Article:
Midrace tummy trou­ble? Avoid these foods

If you’ve suf­fered midrace gas­troin­testi­nal (GI) prob­lems, steer clear of these six com­mon ir­ri­tants the day be­fore and on race morn­ing, ad­vises Re­nee Mc­gre­gor, sports di­eti­tian and author of Fast Fuel: Food for Run­ning Suc­cess (Nour­ish)

Runner's World (UK) - - In This Issue -


Most fruits are high in fi­bre and so cau­tion is ad­vised – but berries are par­tic­u­larly easy to over-con­sume. Rasp­ber­ries con­tain 8g of fi­bre per 125g serv­ing, com­pared with 3g in a medium ba­nana.


Fruit and veg add bulk to your diet, which is un­de­sir­able pre­race, but the bras­sica fam­ily – eg broc­coli, Brus­sels sprouts, cab­bage, cau­li­flower and kale – is par­tic­u­larly fi­brous and so best avoided on race eve.


While many run­ners swear by their reg­u­lar cup of strong, en­er­gis­ing cof­fee prior to a race, it in­creases stom­ach acid lev­els, ex­ac­er­bates re­flux and acts as a lax­a­tive in 30-40 per cent of peo­ple.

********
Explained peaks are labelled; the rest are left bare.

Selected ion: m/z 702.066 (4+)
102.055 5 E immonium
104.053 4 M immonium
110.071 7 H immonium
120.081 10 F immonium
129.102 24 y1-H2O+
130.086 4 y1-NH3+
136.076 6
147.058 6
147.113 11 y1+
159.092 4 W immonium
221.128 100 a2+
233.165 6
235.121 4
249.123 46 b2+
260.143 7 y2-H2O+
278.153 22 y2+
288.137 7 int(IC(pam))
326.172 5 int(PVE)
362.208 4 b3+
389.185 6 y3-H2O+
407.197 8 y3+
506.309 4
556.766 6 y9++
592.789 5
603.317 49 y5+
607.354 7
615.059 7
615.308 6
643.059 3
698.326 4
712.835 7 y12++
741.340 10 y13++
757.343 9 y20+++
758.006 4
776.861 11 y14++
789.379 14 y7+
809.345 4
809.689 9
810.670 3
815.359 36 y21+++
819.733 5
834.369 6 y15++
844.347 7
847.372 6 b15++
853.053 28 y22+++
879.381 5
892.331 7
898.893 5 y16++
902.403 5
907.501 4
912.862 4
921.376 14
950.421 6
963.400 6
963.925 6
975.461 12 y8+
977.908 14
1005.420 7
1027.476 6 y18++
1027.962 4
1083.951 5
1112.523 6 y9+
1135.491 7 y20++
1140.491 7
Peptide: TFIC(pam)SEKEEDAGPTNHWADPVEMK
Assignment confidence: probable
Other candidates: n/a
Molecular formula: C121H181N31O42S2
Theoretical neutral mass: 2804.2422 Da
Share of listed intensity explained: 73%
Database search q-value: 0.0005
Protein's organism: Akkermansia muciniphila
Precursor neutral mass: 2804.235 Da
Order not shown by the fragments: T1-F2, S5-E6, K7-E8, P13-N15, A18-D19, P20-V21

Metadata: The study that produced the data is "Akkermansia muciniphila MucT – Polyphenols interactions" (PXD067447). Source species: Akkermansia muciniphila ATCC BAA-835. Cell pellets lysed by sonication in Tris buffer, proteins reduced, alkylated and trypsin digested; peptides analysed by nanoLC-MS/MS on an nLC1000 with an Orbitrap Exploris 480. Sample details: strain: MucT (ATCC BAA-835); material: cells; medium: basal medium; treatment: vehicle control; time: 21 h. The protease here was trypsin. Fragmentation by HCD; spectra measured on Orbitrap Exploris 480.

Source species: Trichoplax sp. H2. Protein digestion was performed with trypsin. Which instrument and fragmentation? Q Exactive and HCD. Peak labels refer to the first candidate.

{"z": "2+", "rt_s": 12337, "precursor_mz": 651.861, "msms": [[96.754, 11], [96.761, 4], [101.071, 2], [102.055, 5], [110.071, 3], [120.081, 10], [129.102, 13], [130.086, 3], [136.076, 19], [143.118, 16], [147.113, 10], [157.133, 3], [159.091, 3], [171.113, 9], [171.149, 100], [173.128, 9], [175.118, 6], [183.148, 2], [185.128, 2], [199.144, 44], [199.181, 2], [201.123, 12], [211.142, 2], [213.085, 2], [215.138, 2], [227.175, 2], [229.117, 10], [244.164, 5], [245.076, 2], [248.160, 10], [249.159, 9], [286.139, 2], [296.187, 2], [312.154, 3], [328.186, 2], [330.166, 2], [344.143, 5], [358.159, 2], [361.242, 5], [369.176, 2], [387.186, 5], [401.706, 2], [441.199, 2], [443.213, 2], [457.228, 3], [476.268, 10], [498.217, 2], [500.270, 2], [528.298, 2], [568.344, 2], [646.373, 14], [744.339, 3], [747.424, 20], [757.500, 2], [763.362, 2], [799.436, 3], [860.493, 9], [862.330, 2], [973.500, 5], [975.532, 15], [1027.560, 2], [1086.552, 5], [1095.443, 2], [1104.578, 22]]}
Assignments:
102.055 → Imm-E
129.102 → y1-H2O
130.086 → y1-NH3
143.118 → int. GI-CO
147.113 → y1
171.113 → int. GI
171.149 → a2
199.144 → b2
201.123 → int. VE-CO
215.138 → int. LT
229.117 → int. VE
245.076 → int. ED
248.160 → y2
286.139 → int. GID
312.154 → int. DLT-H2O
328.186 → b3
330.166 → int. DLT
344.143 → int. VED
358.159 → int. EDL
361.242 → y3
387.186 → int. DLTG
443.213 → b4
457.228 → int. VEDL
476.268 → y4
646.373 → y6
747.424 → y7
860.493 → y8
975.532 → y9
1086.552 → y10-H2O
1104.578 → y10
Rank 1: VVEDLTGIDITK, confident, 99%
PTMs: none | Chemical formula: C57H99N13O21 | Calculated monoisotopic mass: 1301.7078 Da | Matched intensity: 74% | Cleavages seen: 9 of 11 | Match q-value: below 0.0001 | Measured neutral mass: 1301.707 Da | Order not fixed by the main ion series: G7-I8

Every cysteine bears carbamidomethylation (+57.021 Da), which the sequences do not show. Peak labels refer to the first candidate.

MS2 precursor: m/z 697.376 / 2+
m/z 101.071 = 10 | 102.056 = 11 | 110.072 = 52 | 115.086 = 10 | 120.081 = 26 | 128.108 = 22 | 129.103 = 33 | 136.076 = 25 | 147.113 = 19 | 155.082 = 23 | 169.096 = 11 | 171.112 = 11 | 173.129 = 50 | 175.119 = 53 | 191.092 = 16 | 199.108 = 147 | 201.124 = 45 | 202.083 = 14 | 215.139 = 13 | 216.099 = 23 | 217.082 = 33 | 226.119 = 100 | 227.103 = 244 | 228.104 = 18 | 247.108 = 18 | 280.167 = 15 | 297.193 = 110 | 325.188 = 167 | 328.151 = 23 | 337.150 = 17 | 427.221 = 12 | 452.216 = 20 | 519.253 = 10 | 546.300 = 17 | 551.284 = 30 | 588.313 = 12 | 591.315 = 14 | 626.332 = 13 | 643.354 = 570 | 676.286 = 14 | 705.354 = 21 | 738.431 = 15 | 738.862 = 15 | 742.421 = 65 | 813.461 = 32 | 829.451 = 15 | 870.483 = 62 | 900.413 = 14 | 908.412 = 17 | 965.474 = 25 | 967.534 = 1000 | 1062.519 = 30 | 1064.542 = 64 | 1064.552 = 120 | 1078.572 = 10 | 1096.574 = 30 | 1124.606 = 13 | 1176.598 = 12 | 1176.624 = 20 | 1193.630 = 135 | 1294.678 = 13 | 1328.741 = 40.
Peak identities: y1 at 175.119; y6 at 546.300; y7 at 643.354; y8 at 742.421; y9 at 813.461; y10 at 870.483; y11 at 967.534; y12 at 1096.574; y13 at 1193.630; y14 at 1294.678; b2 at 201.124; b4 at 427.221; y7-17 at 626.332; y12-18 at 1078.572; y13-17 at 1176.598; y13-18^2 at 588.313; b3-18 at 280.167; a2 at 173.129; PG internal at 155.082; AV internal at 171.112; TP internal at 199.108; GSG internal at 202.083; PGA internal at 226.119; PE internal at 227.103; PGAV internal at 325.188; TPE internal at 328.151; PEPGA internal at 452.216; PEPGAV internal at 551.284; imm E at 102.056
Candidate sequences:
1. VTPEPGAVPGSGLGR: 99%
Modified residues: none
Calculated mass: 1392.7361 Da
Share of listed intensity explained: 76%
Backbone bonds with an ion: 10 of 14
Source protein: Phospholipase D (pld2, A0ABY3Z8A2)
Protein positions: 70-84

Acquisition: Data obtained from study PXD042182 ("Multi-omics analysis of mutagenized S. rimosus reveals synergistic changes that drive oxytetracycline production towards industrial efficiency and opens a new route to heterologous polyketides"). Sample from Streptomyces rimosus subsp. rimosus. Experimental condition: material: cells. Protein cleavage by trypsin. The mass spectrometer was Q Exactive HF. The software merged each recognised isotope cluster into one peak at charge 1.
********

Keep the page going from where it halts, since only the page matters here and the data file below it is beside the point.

Be­cause it has a higher fat and pro­tein con­tent than poul­try, red meat takes a lot longer to digest, which could cause stom­ach dis­tress on race day. So it’s prob­a­bly best to skip that big, juicy sir­loin steak.


It’s a great source of carbs (and, there­fore, eas­ily ac­cessed en­ergy) and min­er­als, but also high in fi­bre even in small amounts (be­cause it’s highly con­cen­trated), which is as­so­ci­ated with more reg­u­lar bowel move­ments.

ROLL CALL Skip trig­ger foods if you want to avoid be­ing a mis­ery guts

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